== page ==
The Art of Storytelling

This past weekend at a fundraiser, I watched a young man get up and talk about the impact the organization had made on his sister, who had passed away from a terminal illness.  He talked about how, just for a little while, each time the volunteers came to their house, she could forget about being sick and just be a teenage girl again.  He asked us all to think about a life where we couldn’t leave the house, where all the normal day-to-day things we do and take for granted, were now out of reach.  He then asked everyone in the audience to make a donation before they left. I thought about my active life and how devastated I would be if that changed.  It wasn’t hard to make a donation to this organization after that, and I watched as many other people also pulled out their phones and wallets to make donations.

We all have stories like that.  Stories that move you, bring you to tears, and inspire your donors to donate to your organization.  Unfortunately as staff and volunteers of non-profits so many times we get caught up in the day-to-day minutiae that we forget about these amazing stories and the incredible impact we have.  Then when we do meet with donors, we start to talk about our programs and statistics, telling them HOW we do it, instead of telling them WHY we do it.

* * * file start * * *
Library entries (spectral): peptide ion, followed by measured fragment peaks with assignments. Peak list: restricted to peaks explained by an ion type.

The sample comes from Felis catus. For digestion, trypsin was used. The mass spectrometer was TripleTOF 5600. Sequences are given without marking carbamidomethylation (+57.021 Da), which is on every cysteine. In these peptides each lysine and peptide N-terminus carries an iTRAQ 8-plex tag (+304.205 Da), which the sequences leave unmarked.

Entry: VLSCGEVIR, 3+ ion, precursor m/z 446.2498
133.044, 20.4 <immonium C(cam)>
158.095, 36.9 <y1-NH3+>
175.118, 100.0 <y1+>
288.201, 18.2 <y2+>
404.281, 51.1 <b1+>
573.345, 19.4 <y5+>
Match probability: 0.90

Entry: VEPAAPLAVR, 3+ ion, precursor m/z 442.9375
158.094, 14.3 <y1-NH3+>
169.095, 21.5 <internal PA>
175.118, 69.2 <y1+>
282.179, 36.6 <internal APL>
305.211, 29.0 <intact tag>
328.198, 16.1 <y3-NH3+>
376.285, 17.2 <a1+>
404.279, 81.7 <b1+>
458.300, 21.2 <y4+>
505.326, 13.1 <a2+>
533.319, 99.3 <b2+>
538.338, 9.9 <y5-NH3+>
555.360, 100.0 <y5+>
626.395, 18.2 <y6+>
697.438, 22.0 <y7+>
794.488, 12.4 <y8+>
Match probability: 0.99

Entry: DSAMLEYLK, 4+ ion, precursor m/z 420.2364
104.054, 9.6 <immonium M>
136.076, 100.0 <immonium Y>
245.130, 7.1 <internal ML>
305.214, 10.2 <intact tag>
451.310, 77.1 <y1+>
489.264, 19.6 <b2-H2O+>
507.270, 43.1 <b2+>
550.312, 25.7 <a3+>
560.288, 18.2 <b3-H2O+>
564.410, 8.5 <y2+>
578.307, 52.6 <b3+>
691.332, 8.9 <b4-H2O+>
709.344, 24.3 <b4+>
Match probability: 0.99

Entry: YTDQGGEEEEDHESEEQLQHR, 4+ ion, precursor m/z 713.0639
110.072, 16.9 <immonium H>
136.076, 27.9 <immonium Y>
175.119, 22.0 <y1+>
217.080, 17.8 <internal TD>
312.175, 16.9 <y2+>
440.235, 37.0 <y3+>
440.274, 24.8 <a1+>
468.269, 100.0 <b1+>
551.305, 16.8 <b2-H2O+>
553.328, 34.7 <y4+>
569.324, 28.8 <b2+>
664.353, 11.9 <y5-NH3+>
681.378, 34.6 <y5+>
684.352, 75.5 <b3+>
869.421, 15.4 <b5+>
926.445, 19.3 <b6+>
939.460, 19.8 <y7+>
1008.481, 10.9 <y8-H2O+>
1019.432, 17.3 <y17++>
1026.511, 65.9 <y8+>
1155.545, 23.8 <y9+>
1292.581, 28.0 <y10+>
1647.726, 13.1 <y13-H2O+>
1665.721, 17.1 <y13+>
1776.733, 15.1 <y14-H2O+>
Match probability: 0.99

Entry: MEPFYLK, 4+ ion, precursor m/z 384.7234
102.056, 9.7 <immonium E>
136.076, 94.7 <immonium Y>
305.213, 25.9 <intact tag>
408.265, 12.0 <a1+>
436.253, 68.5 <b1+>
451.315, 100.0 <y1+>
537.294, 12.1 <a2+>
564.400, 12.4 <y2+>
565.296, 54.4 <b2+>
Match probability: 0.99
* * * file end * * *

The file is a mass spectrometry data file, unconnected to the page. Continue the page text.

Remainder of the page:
There is always that a-ha moment at board meetings, that story being told that makes everyone light up and say “YES!  This is why I am here!”  It doesn’t have to be a big success story.  Sometimes the small stories are the most impactful.  Ask board members to share a story of the first time they came to the organization – was it because of a tour they took?  A client they met who shared how their life changed?  Maybe you’re an animal rescue and they saw a young child’s face light up with excitement at bringing home a new four-legged sibling.  Whatever the story is, don’t be afraid to share it.  Take a few minutes at each meeting and ask a couple people to share their stories.

Donors love to hear about how their donations are making life better for others. That’s why they give.  It’s not that they don’t want to hear about the 17 programs the organization offers, and the 3 buildings you have and the 6 new programs coming in the next year.  They want to hear that because of your organization, an adult who had been struggling on the streets was able to land a job for the first time in years, or that a child struggling with grief has finally learned how to talk about it and is starting to heal, all thanks to your hard work.

We joke around that nobody goes into non-profit work to become rich, but that we go into it for the love of the organization and the chance to help make things better, whatever that is.  That passion for our work is what we should convey to the donors, and there is nothing more powerful than the stories we can tell.

–Courtney Rheuban

Sorry, comments are closed for this post.